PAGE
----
Saturday, May 20, 2017

DysfunctionAle (Columbus Craft Beer Week Collaboration Beer) Review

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If you're not familiar with it, this is Columbus Craft Beer Week (CCBW), a celebration of all things having to do with Columbus Craft Beer with events happening nightly, all ending with a beer festival called Six One Pour. The Six One Pour festival has breweries from all over this great state and is put on by the Ohio Craft Brewer's Association (visit and for more information).  

CCBW has been fun for the last 3 years. It's a time for breweries to collaborate, celebrate, and enjoy/give back to the community that supports them. The first year (2015), breweries were paired up with a 'name out of a hat' type drawing, there ended up being 7 different collaboration beers made for it (find a listing at Pat's Pint's blog) with the Six One Pour event happening at the old Brewer's Gate building. That was like a greenhouse where it was 90+ degrees in there, you had to drink beer to stay cool and quasi hydrated. There was also the tallest tap handle contest (see below picture). 2016 had a single collaboration beer, Saison 994, brewed with 16 breweries at North High's facility. The Six One Pour event was moved to Huntington Park (home of the Columbus Clippers). 

(2015 Six One Pour's tallest tap handle competition/winner)

2017 sees the Six One Pour event returning to Huntington Park, but a different take on the collaboration beer. 20 different breweries gathered at Columbus Brewing Company in early April to brew 60 barrels (31.5 gallons per barrel, barrel being a unit of measure in this instance, not the oaken vessels used to age wine/spirits) of a hoppy pale ale ( for a list of breweries, or see below). This beer is the first collaboration for CCBW to be packaged. Half of this beer was canned, while the other half was kegged off for your enjoyment at bars/growler fill locations/festivals. We had to snag a few of these cans for ourselves

Enough dicking around. It's the end of Columbus Beer Week and we'd be doing an injustice to this great industry if we didn't do something for it. We bring you our review of this collaboration beer. It's weird, I can't find any reviews on it other than Untappd and even there, there aren't that many reviews. People have written about the brew day (see Pat's Pints). This historic brew needs recognition.

This pours a very clear orange-brown color (see picture). It's been 2 hours since I poured it and snapped the picture at the top (had to research the 2015 collaborations as I couldn't remember how many were done, then my best friend/neighbor popped by for beer/talk/bourbon). The head on this is still remaining, almost like it was just poured.
Yes, I let this warm up for a while. Maybe longer than I should have, but interruptions happen, just like life. As I get back into the groove of writing, I put on some thinking music and finish my bourbon, followed by a palate cleanser of cheap American lager.

As I mentioned, this is clear. This is a picture of this blog post so far, looking through the beer glass.  

The aroma on this is stellar; citrus fruit heavy, hints of pine and sweetness. The initial sip is a whirlwind of flavors starting with a lighter bitterness that instantly goes into a wave of malty sweetness; two row graininess with lighter hints of honey. Then the malty rush dissipates as the hops start to come toward the front. Citrus, candy, lighter notes of pine (like the aroma). These drop out and leave a grassy-like flavor while light bitterness slowly builds, leaving a slight numbing sensation on the tongue. Smooth drinking, lighter body at only 5.9%, this would not suck to have in the summer months as a 'doing yard work in the sun' beer. It's a solid pale ale with a great balance of flavors.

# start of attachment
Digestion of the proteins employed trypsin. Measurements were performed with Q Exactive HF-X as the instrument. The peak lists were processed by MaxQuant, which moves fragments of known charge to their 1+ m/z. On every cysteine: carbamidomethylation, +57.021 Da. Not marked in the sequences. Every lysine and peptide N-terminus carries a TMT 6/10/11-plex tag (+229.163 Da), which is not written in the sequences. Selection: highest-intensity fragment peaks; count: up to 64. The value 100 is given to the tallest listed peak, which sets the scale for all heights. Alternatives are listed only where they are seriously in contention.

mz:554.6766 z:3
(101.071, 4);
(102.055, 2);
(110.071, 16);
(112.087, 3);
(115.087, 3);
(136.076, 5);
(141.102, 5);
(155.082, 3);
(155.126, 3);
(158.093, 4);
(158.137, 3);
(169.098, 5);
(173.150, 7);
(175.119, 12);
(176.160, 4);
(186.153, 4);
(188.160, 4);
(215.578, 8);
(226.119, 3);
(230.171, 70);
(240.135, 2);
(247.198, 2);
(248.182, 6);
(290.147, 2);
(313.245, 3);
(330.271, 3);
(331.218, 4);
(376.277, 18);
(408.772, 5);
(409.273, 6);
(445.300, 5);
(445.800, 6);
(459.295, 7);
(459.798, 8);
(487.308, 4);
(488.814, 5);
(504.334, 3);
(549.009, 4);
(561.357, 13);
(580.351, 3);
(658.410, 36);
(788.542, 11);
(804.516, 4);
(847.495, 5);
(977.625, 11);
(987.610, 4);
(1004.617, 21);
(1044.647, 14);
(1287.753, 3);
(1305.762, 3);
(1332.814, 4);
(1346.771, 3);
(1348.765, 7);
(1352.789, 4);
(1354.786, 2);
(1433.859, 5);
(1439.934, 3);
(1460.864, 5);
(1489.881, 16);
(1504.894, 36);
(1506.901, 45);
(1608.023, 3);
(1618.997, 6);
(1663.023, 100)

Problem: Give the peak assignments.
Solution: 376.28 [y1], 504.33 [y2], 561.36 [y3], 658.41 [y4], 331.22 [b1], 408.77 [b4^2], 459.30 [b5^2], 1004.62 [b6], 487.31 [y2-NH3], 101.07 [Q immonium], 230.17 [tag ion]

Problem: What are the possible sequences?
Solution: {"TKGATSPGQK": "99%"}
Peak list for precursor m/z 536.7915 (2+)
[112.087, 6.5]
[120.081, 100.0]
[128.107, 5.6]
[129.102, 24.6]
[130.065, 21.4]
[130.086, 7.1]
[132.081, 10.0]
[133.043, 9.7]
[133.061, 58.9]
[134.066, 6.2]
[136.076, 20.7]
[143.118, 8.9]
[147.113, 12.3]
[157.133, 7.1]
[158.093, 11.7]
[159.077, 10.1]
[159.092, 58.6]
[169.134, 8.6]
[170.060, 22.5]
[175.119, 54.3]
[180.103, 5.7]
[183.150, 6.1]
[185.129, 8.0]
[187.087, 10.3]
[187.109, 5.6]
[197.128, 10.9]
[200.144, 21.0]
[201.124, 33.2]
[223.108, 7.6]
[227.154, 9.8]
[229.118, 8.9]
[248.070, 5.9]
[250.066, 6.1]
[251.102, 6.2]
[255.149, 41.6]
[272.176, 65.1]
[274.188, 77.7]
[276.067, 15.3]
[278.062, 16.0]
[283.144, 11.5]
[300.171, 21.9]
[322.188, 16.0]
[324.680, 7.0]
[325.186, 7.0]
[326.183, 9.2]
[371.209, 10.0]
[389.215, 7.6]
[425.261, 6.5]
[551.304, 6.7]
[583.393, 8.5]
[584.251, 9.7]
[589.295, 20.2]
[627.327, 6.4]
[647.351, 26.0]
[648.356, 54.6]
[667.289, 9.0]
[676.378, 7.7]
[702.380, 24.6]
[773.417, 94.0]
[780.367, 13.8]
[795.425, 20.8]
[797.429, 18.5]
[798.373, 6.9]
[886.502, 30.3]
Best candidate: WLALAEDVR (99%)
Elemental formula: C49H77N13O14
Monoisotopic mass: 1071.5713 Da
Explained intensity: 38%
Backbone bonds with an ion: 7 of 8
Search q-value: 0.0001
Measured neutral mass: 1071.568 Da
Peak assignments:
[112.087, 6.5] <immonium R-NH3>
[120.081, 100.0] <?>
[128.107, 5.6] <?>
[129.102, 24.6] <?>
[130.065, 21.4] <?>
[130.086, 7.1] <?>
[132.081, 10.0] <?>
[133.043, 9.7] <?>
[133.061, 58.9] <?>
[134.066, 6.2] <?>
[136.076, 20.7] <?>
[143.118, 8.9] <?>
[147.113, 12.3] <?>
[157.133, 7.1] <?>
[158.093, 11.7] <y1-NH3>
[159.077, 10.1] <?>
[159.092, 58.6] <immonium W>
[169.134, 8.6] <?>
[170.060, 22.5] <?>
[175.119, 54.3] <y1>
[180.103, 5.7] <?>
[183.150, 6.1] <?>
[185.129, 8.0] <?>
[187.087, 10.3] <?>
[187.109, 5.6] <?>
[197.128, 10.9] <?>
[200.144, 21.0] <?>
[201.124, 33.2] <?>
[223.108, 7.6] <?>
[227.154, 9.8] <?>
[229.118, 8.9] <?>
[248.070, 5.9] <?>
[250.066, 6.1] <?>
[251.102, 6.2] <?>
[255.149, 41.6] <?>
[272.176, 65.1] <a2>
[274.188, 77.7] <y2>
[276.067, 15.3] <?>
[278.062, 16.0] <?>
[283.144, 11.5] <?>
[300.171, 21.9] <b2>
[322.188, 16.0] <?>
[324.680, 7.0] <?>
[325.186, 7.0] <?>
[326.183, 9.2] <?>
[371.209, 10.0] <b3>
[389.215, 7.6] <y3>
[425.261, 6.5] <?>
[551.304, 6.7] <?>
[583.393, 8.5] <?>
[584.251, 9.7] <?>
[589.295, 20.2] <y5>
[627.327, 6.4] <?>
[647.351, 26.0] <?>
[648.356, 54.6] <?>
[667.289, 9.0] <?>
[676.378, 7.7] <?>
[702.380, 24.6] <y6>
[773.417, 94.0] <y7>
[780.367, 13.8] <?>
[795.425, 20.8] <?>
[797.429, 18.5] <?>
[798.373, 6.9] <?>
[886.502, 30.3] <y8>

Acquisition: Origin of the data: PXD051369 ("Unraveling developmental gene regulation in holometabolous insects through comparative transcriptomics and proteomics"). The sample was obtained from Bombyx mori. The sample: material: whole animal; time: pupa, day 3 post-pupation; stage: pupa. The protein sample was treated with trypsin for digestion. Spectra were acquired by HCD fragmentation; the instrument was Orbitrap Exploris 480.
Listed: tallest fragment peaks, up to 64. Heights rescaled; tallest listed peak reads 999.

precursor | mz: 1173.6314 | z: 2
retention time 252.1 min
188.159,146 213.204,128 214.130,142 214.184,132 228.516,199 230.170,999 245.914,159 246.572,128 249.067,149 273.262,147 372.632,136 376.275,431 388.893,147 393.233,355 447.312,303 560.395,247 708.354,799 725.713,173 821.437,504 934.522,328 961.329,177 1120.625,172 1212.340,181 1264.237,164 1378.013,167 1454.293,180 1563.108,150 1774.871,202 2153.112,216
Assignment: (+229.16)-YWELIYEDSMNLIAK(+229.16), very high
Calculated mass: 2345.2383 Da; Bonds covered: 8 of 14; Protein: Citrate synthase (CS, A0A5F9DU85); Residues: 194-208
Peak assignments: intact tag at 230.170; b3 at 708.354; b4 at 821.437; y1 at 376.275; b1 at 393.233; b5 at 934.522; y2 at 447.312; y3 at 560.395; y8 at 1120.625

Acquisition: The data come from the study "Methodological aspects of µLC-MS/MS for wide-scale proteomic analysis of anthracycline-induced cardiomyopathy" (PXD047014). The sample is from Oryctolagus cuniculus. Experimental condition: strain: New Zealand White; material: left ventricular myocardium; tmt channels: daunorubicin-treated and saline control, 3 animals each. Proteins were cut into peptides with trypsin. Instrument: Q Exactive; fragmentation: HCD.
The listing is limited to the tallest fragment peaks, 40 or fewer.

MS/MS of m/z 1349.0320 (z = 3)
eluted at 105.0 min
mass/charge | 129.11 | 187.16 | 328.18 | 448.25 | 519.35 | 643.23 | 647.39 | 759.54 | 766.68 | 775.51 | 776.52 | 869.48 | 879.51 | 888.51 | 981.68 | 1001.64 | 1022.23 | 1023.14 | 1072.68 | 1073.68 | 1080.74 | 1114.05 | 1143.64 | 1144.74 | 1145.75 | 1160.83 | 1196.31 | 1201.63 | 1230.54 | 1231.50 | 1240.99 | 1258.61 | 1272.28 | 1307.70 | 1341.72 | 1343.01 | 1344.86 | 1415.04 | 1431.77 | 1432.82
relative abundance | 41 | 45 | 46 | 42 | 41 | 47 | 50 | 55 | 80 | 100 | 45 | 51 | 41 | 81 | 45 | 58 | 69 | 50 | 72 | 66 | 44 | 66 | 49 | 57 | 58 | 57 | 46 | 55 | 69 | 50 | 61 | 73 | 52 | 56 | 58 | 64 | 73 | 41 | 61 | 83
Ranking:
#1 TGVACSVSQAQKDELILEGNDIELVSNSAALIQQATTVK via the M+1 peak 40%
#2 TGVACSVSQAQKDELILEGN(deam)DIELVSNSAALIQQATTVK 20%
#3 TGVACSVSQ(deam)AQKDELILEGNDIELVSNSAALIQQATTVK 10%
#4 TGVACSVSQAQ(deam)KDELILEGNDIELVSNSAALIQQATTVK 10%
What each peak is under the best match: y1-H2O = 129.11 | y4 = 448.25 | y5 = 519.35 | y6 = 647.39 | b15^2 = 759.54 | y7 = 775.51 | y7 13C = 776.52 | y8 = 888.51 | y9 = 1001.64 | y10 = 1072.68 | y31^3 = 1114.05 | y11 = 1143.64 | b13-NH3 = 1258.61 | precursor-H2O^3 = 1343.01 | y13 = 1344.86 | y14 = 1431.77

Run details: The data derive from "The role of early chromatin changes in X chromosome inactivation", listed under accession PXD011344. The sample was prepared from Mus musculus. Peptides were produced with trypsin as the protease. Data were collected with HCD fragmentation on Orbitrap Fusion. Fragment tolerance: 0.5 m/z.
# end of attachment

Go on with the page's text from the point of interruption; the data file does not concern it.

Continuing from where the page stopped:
While you're enjoying the last little bit of Columbus Craft Beer Week, seek this out.  Go taste and enjoy the fruits of a collaboration beer that went right. Go thank a brewer/rep for this.

As a final thought before I turn this over to my partner-in-life/crime/drunken-shenanigans, here is a list of the breweries that partook in the collaboration (listed alphabetically):
The Actual Brewing Company
Barley's Brewing Company
The Brew Brothers
Buckeye Lake Brewery
Columbus Brewing Company
Combustion Brewery and Taproom
Elevator Brewery
Four String Brewery
Grove City Brewing Company 
Ill Mannered Brewing Company 
Kindred Beer
Lineage Brewing
Land Grant Brewing Company
North High Brewing
Pigskin Brewing
Platform Brewing (Columbus Branch)
The RAM Restaurant and Brewery
Seventh Son Brewing Company
Wolf's Ridge Brewing Company

If you aren't from Columbus, be sure to check these places out as they all have stellar brews. If you are from Columbus, complete your Ale Trail booklet and drink local tasty beers.



OK, so I may or may not be biased on this beer. I most definitely was not at brew day for this beer. Yet I have strong opinions about this beer. 

I fucking love it. This is one of the best collaboration beers I have had, and it's just NORMAL enough to kill your mindset on collab beers. Often they are rough. They can be really weird. Many times, they are just not that good. I am partial to a few: Dayman, which was the 2013-ish Stone Brewing homebrew competition winner and set the bar for coffee IPAs; Oak Skyhopper from the inaugural CCBW, a collaboration between Smokehouse and Zaftig, a pale ale featuring lemongrass and lemon zest and oak spirals; and Tropicalia, a delicious non-hazy IPA from Creature Comforts and Cigar City. 

I realize, as I sit here in my pajamas on a Saturday afternoon, that I have yet to have this beer in a glass. Unless I am reviewing it or it's my first time having it or I'm sharing a bottle, I tend to drink beers straight from the vessel. All you glassware nerds can mock me all you want. I have a cabinet full of proper-as-fuck glassware, but I'm also day drinking and not wearing pants, so I have that going for me. It's perfectly fine to be jealous.